Sunday , June 16 2024
William Ragsdale (Credit: Pat Cuadros)

Nightmare Weekend: Chris Sarandon and William Ragsdale on ‘Fright Night’

Fright Night actors Chris Sarandon (The Princess Bride) and William Ragsdale (Renfield) reunited for a panel at Nightmare Weekend, GalaxyCon’s new horror comic con. Sarandon smiled when someone asked if there’d be a followup project, because the original continues to resonate with horror fans.

He said, “First of all, we’re both a lot older than we were. Vampires are not supposed to grow older, by the way, but actors do.”

On Working with Roddy McDowall

As for his early career, Ragsdale shared that he started out in the restaurant industry, a fact that took Sarandon by surprise. Ragsdale said, “I had just gotten out of acting school in San Francisco. I was shucking oysters in an oyster bar.”

He eventually found his way from San Francisco to Los Angeles before he landed his breakthrough role in Fright Night. Ragsdale didn’t know initially that he’d be working with Roddy McDowall (Planet of the Apes). “When I read the script, I think I appropriately saw Peter Cushing, somebody older and more craggy. I didn’t think of Roddy in that way.”

Once they finished going through wardrobe and makeup, that casting decision made more sense to him. Ragsdale also enjoyed rehearsing and acting with McDowall. “It was wonderful. Roddy was a really generous, accessible, fun-loving, [and] very equitable sort of team player. He made us all feel very welcome.”

Image of 'Fright Night' actors Chris Sarandon and William Ragsdale talking
Chris Sarandon and William Ragsdale (Credit: Pat Cuadros)

On Working with Tom Holland

Sarandon felt similarly about McDowall and everyone in the cast. He said, “It was very collegial. It was also that we had a lot of fun. Despite the seriousness of the subject matter, the work was enjoyable.”

He recalled meeting writer and director Tom Holland (Child’s Play) for the first time in the 1980s. Already impressed by the quality of the scripts, Sarandon was even more intrigued once he heard everything Holland outlined in the meeting. “[Tom] described the movie from the very first shot. He described every visual, his view of the way the movie was going to be shot all the way through.”

A few minutes later, Ragsdale expressed his own appreciation for Holland’s approach to Fright Night. “All of us had come from theater backgrounds. We actually had the luxury of rehearsing the movie kind of as a play for two weeks. That, just by definition, bonds you more than [if] I’m coming in on a Tuesday and shooting a scene with somebody I haven’t met.”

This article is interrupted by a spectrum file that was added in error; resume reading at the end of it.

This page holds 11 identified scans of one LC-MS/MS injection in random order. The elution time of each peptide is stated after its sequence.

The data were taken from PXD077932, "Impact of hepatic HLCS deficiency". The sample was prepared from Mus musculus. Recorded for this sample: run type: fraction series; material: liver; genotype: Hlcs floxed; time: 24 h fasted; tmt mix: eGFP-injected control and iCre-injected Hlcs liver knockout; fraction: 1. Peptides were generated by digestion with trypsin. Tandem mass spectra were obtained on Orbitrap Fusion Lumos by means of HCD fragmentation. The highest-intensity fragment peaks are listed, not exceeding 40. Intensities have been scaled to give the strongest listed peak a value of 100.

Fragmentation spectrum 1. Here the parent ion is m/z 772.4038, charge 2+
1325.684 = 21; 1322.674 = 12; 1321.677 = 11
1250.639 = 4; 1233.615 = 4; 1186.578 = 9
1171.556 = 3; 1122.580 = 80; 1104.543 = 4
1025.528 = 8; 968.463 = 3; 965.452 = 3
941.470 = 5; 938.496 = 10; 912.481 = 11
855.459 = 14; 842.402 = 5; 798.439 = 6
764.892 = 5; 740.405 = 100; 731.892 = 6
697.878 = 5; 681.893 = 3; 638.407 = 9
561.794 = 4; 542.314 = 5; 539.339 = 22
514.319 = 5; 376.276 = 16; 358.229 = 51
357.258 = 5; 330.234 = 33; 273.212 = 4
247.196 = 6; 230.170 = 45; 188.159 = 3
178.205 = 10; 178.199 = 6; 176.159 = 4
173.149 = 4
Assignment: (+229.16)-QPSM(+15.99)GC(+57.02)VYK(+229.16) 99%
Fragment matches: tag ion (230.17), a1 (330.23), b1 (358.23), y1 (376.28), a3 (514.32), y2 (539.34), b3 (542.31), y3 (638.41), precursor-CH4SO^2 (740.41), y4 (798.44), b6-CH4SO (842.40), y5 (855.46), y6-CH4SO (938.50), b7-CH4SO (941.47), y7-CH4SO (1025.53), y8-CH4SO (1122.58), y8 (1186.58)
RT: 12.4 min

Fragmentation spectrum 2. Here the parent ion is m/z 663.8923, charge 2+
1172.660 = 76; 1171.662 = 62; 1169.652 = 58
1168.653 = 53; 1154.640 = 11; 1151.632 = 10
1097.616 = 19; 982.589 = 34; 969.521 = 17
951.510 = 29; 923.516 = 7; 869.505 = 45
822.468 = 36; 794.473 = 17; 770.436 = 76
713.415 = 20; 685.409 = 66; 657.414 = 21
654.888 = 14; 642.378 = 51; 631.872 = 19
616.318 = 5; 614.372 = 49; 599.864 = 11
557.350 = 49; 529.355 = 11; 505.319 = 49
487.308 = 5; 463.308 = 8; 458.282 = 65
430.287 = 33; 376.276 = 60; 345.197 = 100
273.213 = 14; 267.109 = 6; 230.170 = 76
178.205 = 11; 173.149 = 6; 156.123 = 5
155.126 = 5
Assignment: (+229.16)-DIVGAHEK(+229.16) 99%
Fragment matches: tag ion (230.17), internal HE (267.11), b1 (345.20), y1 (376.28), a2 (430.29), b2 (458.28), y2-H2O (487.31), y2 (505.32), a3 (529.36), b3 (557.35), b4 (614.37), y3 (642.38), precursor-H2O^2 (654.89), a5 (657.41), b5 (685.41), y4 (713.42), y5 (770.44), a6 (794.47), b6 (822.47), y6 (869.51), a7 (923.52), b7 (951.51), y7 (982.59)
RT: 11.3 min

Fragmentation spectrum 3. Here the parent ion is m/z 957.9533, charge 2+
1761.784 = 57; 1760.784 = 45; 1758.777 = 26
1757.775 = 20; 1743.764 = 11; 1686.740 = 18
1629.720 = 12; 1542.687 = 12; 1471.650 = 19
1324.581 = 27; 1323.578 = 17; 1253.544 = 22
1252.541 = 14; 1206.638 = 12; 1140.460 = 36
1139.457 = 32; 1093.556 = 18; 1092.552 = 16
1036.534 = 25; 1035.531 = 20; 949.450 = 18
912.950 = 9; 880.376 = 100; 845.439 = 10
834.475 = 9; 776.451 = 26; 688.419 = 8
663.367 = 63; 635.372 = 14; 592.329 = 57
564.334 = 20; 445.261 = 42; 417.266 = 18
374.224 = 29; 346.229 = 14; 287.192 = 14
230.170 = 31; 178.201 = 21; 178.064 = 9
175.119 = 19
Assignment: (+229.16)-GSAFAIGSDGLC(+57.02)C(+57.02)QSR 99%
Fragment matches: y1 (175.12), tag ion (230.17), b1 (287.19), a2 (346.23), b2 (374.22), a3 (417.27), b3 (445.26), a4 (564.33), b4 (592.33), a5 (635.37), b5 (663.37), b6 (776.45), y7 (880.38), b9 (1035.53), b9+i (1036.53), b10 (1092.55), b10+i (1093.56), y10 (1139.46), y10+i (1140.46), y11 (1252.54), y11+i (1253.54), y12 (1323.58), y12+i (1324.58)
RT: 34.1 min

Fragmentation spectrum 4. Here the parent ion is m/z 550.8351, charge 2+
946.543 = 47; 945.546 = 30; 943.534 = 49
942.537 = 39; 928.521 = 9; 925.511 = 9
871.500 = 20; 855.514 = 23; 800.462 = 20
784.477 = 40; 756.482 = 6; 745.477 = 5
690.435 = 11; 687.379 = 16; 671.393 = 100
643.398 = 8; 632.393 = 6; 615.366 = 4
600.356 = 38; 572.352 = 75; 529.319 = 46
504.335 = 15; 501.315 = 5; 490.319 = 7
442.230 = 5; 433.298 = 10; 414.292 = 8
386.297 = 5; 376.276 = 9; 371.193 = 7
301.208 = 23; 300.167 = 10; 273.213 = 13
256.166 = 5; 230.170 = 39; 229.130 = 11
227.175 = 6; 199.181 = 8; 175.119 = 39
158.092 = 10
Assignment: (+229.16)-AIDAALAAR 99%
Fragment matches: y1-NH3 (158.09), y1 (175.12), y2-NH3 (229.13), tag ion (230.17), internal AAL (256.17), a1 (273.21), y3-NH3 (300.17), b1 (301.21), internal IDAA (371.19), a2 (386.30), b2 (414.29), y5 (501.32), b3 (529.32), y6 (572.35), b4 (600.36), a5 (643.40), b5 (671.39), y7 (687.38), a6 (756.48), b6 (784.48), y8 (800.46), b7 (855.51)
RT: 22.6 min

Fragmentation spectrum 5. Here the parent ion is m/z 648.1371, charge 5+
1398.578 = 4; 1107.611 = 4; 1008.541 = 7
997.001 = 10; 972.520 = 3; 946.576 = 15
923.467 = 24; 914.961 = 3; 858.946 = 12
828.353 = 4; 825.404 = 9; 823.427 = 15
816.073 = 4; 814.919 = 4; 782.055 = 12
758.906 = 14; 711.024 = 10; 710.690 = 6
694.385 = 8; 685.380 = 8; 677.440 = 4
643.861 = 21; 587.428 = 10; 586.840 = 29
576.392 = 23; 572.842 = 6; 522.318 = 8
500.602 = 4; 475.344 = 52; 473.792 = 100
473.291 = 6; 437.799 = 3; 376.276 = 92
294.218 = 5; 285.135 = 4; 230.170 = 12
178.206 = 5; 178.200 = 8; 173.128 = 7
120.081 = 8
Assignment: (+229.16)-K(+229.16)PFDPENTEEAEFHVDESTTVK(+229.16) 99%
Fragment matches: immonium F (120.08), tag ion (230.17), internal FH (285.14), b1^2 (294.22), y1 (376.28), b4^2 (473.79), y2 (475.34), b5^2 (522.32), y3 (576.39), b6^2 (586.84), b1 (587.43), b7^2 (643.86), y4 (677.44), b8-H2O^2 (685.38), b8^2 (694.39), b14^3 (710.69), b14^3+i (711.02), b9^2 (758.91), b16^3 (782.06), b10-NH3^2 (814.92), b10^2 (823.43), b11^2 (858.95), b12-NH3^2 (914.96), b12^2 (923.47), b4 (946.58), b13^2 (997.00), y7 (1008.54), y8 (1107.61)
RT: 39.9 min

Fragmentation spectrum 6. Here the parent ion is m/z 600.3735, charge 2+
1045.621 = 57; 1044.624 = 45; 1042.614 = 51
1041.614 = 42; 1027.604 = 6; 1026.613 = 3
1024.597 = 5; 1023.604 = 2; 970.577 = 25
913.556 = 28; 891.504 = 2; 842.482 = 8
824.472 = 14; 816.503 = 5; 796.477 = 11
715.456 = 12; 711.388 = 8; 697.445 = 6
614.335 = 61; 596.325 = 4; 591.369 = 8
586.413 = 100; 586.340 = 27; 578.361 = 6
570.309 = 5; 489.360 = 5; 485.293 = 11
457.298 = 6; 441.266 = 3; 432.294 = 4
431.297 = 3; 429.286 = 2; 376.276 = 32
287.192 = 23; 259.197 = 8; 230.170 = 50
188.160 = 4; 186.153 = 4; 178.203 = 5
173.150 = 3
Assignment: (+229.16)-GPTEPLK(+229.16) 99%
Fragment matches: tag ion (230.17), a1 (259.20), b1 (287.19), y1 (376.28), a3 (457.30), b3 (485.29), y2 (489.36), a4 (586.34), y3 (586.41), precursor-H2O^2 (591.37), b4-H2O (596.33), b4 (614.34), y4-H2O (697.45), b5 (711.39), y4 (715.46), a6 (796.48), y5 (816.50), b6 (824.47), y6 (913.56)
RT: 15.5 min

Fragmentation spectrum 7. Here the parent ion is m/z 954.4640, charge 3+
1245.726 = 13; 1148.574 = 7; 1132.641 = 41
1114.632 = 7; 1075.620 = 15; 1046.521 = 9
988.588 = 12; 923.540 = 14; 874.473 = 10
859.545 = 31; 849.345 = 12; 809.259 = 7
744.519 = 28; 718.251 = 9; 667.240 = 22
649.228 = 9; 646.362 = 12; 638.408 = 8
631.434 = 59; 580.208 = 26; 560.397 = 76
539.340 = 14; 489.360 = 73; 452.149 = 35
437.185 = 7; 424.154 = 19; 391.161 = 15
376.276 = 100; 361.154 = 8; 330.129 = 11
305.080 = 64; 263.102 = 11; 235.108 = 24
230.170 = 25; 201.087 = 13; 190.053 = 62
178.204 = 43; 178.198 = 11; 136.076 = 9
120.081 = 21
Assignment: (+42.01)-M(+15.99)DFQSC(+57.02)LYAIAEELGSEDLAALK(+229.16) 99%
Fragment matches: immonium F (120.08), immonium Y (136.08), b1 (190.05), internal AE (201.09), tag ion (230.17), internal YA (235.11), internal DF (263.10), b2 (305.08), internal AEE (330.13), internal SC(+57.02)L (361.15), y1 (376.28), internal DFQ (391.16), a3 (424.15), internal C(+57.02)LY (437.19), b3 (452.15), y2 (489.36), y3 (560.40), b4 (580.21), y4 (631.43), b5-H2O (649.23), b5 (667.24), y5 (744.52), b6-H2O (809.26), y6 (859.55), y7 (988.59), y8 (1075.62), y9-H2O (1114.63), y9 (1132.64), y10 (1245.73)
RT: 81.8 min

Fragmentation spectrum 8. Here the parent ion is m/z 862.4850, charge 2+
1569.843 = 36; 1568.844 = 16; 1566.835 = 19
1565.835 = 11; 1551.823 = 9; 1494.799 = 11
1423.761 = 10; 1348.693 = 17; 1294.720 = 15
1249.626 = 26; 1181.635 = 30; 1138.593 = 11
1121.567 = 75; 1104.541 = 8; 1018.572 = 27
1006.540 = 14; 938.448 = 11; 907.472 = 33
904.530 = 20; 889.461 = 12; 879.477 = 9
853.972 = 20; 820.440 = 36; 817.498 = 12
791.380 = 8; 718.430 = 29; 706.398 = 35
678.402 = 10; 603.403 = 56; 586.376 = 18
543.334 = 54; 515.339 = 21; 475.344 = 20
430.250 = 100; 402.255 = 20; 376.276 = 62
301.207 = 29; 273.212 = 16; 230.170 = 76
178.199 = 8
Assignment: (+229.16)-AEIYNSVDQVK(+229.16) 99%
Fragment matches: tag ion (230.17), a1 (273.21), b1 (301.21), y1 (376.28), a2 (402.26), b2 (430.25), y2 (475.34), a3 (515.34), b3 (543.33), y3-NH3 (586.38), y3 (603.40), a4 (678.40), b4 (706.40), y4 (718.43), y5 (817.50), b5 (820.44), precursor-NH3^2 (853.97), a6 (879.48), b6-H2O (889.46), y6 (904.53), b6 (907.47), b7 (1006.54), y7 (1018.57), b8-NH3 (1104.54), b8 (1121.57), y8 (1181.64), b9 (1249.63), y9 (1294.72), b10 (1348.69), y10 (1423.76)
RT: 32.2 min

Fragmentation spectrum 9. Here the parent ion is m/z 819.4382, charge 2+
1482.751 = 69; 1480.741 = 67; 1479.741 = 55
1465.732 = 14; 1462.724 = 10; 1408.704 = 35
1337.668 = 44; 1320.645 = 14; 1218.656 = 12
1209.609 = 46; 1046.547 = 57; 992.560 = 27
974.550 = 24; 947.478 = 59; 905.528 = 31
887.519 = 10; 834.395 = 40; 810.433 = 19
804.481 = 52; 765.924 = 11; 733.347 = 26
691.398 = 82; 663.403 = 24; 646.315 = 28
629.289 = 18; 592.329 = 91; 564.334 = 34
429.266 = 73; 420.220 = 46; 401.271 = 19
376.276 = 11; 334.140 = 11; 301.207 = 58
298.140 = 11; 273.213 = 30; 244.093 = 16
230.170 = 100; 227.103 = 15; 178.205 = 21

Image of 'Fright Night' actor Chris Sarandon looking to his left
Chris Sarandon (Credit: Pat Cuadros)

On Finding Acting Work

When it comes to scripts these days, Ragsdale is always interested in projects that take him into uncharted territory. “In some ways, if it’s more challenging for me, I’m kind of more drawn to it as opposed to [what] I’ve done before. Or, I recognize that story.”

That aligns with how he approaches being in an audience. “As a viewer, I love seeing people step outside what they are known for…To be able to engage in that is really fun.”

Sarandon highlighted that the film industry is a tough business, and actors spend a lot of their time auditioning. “There were a couple projects that I had to go and get that I wasn’t really thrilled about doing, but that I needed to do because I had to pay the mortgage. I call them mortgage movies!”

“Some people might be under the misapprehension that stuff just comes to us all the time. It doesn’t really work that way most of the time for most actors.”

About Pat Cuadros

Pat Cuadros is Pop Culture Editor for Blogcritics Magazine. She frequently covers TV, film and theater. Her portfolio includes interviews with Ndaba Mandela and actors Juliette Binoche, Fran Drescher, Derek Jacobi and Brent Spiner. She's also spoken with notable voice actors Petrea Burchard, Garry Chalk, Peter Cullen and Brian Drummond.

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